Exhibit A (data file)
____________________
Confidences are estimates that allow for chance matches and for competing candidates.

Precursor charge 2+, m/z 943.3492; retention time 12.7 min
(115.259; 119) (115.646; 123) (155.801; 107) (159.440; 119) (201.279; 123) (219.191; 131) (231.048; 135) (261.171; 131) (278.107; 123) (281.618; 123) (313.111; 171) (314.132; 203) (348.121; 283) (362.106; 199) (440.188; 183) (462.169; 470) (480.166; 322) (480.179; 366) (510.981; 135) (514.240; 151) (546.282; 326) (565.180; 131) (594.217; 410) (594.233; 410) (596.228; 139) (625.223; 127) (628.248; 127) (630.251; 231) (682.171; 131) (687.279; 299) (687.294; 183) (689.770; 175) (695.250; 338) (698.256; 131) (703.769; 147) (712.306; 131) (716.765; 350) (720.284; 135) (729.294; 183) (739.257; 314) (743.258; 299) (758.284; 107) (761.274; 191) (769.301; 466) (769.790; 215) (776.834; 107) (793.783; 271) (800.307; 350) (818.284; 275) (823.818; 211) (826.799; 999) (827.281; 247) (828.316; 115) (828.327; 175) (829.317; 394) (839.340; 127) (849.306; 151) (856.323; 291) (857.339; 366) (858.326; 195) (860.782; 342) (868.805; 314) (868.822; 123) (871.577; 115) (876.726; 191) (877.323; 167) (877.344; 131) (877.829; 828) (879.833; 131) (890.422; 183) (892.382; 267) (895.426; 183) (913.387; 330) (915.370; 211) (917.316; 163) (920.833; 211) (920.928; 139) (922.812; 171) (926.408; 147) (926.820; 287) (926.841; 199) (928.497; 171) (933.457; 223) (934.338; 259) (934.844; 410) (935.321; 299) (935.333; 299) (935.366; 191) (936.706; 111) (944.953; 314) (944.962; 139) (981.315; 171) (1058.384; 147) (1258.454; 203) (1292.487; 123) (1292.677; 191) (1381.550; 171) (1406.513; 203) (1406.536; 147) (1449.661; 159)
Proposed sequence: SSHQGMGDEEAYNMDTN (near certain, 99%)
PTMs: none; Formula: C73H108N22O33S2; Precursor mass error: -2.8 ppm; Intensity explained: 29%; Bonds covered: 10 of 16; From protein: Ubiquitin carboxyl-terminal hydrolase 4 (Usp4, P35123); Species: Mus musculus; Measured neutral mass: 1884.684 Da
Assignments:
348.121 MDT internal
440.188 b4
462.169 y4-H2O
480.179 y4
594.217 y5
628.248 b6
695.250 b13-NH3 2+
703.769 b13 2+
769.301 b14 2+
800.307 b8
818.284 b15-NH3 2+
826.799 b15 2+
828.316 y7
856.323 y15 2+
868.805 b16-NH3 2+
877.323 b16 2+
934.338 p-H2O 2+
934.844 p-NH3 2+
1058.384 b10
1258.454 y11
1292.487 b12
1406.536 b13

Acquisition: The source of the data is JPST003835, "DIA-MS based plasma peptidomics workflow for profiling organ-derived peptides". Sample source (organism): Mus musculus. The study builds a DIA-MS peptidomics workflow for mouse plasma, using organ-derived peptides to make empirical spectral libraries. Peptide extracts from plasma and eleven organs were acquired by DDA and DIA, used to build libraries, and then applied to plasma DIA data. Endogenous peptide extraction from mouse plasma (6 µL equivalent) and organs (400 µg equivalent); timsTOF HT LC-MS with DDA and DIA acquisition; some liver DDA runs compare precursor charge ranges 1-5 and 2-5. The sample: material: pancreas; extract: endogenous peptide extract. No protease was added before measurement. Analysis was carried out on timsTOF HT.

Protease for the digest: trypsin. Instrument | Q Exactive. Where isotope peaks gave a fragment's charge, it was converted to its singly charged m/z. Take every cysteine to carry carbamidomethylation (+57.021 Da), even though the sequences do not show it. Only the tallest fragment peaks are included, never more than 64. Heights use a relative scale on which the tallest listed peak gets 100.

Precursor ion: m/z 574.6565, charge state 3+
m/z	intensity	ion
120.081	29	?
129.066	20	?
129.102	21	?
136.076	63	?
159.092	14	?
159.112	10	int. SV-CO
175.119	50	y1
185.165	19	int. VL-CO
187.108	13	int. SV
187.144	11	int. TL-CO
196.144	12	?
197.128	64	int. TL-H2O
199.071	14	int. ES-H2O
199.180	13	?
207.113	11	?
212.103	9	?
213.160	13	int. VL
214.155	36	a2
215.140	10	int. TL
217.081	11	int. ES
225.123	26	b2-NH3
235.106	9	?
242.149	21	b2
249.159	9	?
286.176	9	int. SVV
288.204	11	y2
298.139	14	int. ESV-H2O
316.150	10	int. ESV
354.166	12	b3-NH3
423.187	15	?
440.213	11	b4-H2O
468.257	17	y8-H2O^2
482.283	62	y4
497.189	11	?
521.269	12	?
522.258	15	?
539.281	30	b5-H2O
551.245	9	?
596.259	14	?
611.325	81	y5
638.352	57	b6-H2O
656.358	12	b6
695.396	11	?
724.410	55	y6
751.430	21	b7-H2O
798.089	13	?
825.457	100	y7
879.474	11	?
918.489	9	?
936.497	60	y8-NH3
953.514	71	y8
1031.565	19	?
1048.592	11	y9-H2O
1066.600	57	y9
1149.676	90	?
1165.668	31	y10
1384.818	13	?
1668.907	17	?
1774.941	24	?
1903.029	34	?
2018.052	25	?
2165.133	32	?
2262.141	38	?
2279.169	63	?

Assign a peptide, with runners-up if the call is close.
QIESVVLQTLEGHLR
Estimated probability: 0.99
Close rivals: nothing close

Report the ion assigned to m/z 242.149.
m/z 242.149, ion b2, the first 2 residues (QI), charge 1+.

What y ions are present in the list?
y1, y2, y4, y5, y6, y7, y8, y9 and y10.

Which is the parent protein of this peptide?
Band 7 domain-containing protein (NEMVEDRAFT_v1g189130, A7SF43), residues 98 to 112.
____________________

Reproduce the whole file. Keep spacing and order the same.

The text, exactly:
Confidences are estimates that allow for chance matches and for competing candidates.

Precursor charge 2+, m/z 943.3492; retention time 12.7 min
(115.259; 119) (115.646; 123) (155.801; 107) (159.440; 119) (201.279; 123) (219.191; 131) (231.048; 135) (261.171; 131) (278.107; 123) (281.618; 123) (313.111; 171) (314.132; 203) (348.121; 283) (362.106; 199) (440.188; 183) (462.169; 470) (480.166; 322) (480.179; 366) (510.981; 135) (514.240; 151) (546.282; 326) (565.180; 131) (594.217; 410) (594.233; 410) (596.228; 139) (625.223; 127) (628.248; 127) (630.251; 231) (682.171; 131) (687.279; 299) (687.294; 183) (689.770; 175) (695.250; 338) (698.256; 131) (703.769; 147) (712.306; 131) (716.765; 350) (720.284; 135) (729.294; 183) (739.257; 314) (743.258; 299) (758.284; 107) (761.274; 191) (769.301; 466) (769.790; 215) (776.834; 107) (793.783; 271) (800.307; 350) (818.284; 275) (823.818; 211) (826.799; 999) (827.281; 247) (828.316; 115) (828.327; 175) (829.317; 394) (839.340; 127) (849.306; 151) (856.323; 291) (857.339; 366) (858.326; 195) (860.782; 342) (868.805; 314) (868.822; 123) (871.577; 115) (876.726; 191) (877.323; 167) (877.344; 131) (877.829; 828) (879.833; 131) (890.422; 183) (892.382; 267) (895.426; 183) (913.387; 330) (915.370; 211) (917.316; 163) (920.833; 211) (920.928; 139) (922.812; 171) (926.408; 147) (926.820; 287) (926.841; 199) (928.497; 171) (933.457; 223) (934.338; 259) (934.844; 410) (935.321; 299) (935.333; 299) (935.366; 191) (936.706; 111) (944.953; 314) (944.962; 139) (981.315; 171) (1058.384; 147) (1258.454; 203) (1292.487; 123) (1292.677; 191) (1381.550; 171) (1406.513; 203) (1406.536; 147) (1449.661; 159)
Proposed sequence: SSHQGMGDEEAYNMDTN (near certain, 99%)
PTMs: none; Formula: C73H108N22O33S2; Precursor mass error: -2.8 ppm; Intensity explained: 29%; Bonds covered: 10 of 16; From protein: Ubiquitin carboxyl-terminal hydrolase 4 (Usp4, P35123); Species: Mus musculus; Measured neutral mass: 1884.684 Da
Assignments:
348.121 MDT internal
440.188 b4
462.169 y4-H2O
480.179 y4
594.217 y5
628.248 b6
695.250 b13-NH3 2+
703.769 b13 2+
769.301 b14 2+
800.307 b8
818.284 b15-NH3 2+
826.799 b15 2+
828.316 y7
856.323 y15 2+
868.805 b16-NH3 2+
877.323 b16 2+
934.338 p-H2O 2+
934.844 p-NH3 2+
1058.384 b10
1258.454 y11
1292.487 b12
1406.536 b13

Acquisition: The source of the data is JPST003835, "DIA-MS based plasma peptidomics workflow for profiling organ-derived peptides". Sample source (organism): Mus musculus. The study builds a DIA-MS peptidomics workflow for mouse plasma, using organ-derived peptides to make empirical spectral libraries. Peptide extracts from plasma and eleven organs were acquired by DDA and DIA, used to build libraries, and then applied to plasma DIA data. Endogenous peptide extraction from mouse plasma (6 µL equivalent) and organs (400 µg equivalent); timsTOF HT LC-MS with DDA and DIA acquisition; some liver DDA runs compare precursor charge ranges 1-5 and 2-5. The sample: material: pancreas; extract: endogenous peptide extract. No protease was added before measurement. Analysis was carried out on timsTOF HT.

Protease for the digest: trypsin. Instrument | Q Exactive. Where isotope peaks gave a fragment's charge, it was converted to its singly charged m/z. Take every cysteine to carry carbamidomethylation (+57.021 Da), even though the sequences do not show it. Only the tallest fragment peaks are included, never more than 64. Heights use a relative scale on which the tallest listed peak gets 100.

Precursor ion: m/z 574.6565, charge state 3+
m/z	intensity	ion
120.081	29	?
129.066	20	?
129.102	21	?
136.076	63	?
159.092	14	?
159.112	10	int. SV-CO
175.119	50	y1
185.165	19	int. VL-CO
187.108	13	int. SV
187.144	11	int. TL-CO
196.144	12	?
197.128	64	int. TL-H2O
199.071	14	int. ES-H2O
199.180	13	?
207.113	11	?
212.103	9	?
213.160	13	int. VL
214.155	36	a2
215.140	10	int. TL
217.081	11	int. ES
225.123	26	b2-NH3
235.106	9	?
242.149	21	b2
249.159	9	?
286.176	9	int. SVV
288.204	11	y2
298.139	14	int. ESV-H2O
316.150	10	int. ESV
354.166	12	b3-NH3
423.187	15	?
440.213	11	b4-H2O
468.257	17	y8-H2O^2
482.283	62	y4
497.189	11	?
521.269	12	?
522.258	15	?
539.281	30	b5-H2O
551.245	9	?
596.259	14	?
611.325	81	y5
638.352	57	b6-H2O
656.358	12	b6
695.396	11	?
724.410	55	y6
751.430	21	b7-H2O
798.089	13	?
825.457	100	y7
879.474	11	?
918.489	9	?
936.497	60	y8-NH3
953.514	71	y8
1031.565	19	?
1048.592	11	y9-H2O
1066.600	57	y9
1149.676	90	?
1165.668	31	y10
1384.818	13	?
1668.907	17	?
1774.941	24	?
1903.029	34	?
2018.052	25	?
2165.133	32	?
2262.141	38	?
2279.169	63	?

Assign a peptide, with runners-up if the call is close.
QIESVVLQTLEGHLR
Estimated probability: 0.99
Close rivals: nothing close

Report the ion assigned to m/z 242.149.
m/z 242.149, ion b2, the first 2 residues (QI), charge 1+.

What y ions are present in the list?
y1, y2, y4, y5, y6, y7, y8, y9 and y10.

Which is the parent protein of this peptide?
Band 7 domain-containing protein (NEMVEDRAFT_v1g189130, A7SF43), residues 98 to 112.